Final Rating: 10/10 – This is the best adaptation of LWW, and also the best NARNIA movie ever made!  Nor was I the only one to think so.  The film was a global sensation and one of the highest grossing films of 2005!  We all awaited what would come next…


…and then the series jumped the shark big time!

Everyone got overconfident with this one, seeming sure that a direct sequel featuring all of the cast would be a hit.  As I mentioned before, I already considered PRINCE CASPIAN the weakest of the seven books, but I had so much confidence in the Walden Media team that I was sure any changes they’d make to the story would be great.


This is the cover of the edition of the book I grew up with. It’s out of print now. Notice how it’s labeled as “Book 2” in the series, wheras now it is considered “Book 4.”

Yet the film, despite some great moments, never quite comes together.  It ends up having all the same problems of the book (Miraz and the Telemarines being lackluster villains, focus more on battles than any real sense of magic) only to inherit new problems.  For everyone who complained about the previous film being too Hollywood, this is where it really became a problem.  I do think Adamson and his writers had their hearts in the right place, but they seemed to have a very textbook idea of how to make a Hollywood movie.  For example, in the book Caspian is a little boy, but that’s not going to sell tickets at the box office, so Caspian is changed to a heart-throb 19-year old (played by Ben Barnes, one of the blandest actors in the world).  The book also starts out slow with backstory and exposition.  Well, we can’t have that, can we?  So instead the movie begins on what is actually chapter 5 of the book, just for the sake of starting with an action scene.  Well, you get the idea.  The romance between Caspian and Susan is played up.  The Telemarines are all given these campy Mediterranean accents that are extremely distracting.  And just overall, the tone of the film is so serious and bleak.  I kept thinking that if CS Lewis were to see it, he’d say “Dude, even I didn’t mean for the story to be taken this seriously!”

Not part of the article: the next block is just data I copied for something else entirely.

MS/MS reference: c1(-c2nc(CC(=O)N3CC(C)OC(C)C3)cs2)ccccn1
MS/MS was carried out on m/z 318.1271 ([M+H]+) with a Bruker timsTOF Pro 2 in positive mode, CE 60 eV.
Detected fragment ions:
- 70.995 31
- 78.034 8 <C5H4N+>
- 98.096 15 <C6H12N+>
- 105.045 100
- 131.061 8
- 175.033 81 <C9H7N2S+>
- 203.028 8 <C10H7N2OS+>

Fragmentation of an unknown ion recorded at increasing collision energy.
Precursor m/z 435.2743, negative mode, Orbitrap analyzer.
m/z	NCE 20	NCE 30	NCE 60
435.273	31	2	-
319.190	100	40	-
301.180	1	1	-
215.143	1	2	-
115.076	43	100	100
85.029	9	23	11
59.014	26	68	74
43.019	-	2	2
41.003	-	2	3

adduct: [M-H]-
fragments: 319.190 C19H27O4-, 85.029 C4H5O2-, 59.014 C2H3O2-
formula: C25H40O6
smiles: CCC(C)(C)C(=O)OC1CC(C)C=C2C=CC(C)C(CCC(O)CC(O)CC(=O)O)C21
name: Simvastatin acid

I saw the cast at Barnes & Noble!